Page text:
Commenting on this to the report’s authors, Oliver Dowden, Minister for Implementation remarked, “Project delivery is at the heart of all Government activity, whether it’s building roads and rail, strengthening our armed forces, modernising IT or transforming the way government provides public services to citizens. Getting these projects right is essential if we are to ensure that we build a country that works for everyone.”

Throughout 2019, 26 major government projects were delivered, representing a fifth of the overall Government Major Projects Portfolio (GMPP) of 133 projects. According to the IPA annual report 2017-18, these represented a whole life cost of £423 billion. In addition to this were a plethora of smaller scale projects, and those in early development.

Elsewhere, with the increasing digitalisation of the economy impacting entities of all shapes and sizes, IT and digital transformations tended to dominate the projects of the UK scene alongside new product development projects, with a respective 55% and 46% of organisations in the research sample having undertaken these types of project in the past year. At the same time, this varied across sectors, and unsurprisingly, in the construction and local government sectors, fixed capital projects were the main project type undertaken.


Looking to the future, 40% of business leaders expect project management will grow in the coming years due to the increased use of projects – or the ‘projectification’ of the UK. In a trend that has been witnessed elsewhere, organisations have to rapidly and continuously change in the digital age of business, driving the need for project management.

Outlook for project management services

An increased focus on value over cost – especially in the construction sector – and a forecast increase in the number of international projects are predicted to be key drivers of growth, according to the expert contributors. However, this will not happen in the absence of challenges; more than half of organisations expressed concern over the perceived impact of political uncertainty in the UK. Skills and capability shortages were also cited as a potential barrier by a third of organisations.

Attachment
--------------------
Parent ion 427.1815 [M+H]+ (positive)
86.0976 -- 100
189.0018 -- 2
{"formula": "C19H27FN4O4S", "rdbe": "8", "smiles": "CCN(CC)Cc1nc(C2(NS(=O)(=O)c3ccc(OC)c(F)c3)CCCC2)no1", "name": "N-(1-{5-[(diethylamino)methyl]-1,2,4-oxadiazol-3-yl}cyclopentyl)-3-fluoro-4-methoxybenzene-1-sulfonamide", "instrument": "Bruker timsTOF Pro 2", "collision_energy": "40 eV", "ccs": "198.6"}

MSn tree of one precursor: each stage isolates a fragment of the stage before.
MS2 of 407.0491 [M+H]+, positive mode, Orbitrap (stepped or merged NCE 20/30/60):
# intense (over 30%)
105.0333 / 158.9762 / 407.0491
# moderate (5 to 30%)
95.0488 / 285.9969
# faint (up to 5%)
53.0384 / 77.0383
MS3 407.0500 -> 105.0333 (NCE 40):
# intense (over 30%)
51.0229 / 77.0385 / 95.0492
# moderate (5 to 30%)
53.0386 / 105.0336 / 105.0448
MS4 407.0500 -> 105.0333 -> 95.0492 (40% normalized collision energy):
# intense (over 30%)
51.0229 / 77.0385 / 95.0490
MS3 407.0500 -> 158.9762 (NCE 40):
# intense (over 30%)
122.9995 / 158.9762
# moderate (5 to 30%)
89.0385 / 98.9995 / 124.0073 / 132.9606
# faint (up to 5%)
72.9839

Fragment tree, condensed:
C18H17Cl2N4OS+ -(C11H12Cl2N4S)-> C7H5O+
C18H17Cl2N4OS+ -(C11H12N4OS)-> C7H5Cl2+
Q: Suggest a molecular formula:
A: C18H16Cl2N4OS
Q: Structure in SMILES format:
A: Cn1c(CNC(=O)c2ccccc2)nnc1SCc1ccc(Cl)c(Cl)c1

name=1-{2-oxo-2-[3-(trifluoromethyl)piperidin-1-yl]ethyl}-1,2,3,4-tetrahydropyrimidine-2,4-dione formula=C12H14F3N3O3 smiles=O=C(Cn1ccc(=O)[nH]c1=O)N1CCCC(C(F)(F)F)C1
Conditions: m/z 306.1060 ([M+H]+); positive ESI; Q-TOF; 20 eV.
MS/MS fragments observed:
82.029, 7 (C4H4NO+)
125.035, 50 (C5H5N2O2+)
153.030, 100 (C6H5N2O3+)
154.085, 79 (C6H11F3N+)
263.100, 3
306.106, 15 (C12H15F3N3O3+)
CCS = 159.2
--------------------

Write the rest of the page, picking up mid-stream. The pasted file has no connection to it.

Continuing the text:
With regard to budgets, meanwhile, a third of those surveyed by PwC said they expect the size of project budgets will increase in the coming three years, while 40% anticipate a growth in project size. As the profession continues to mature, and as the recognition of the importance of good project management grows, it is expected that a greater proportion of project work will gain more distinct attribution to the profession itself, giving more recognition and appreciation to the role of the project manager.

Speaking on the findings of the study, Sandie Grimshaw, a Partner at PwC, concluded, “The project management profession is relatively new compared to some other professions, such as lawyers, teachers and doctors. However, as project management is a core competence vital to organisations in the UK, the profession is critical and will continue to grow in stature.”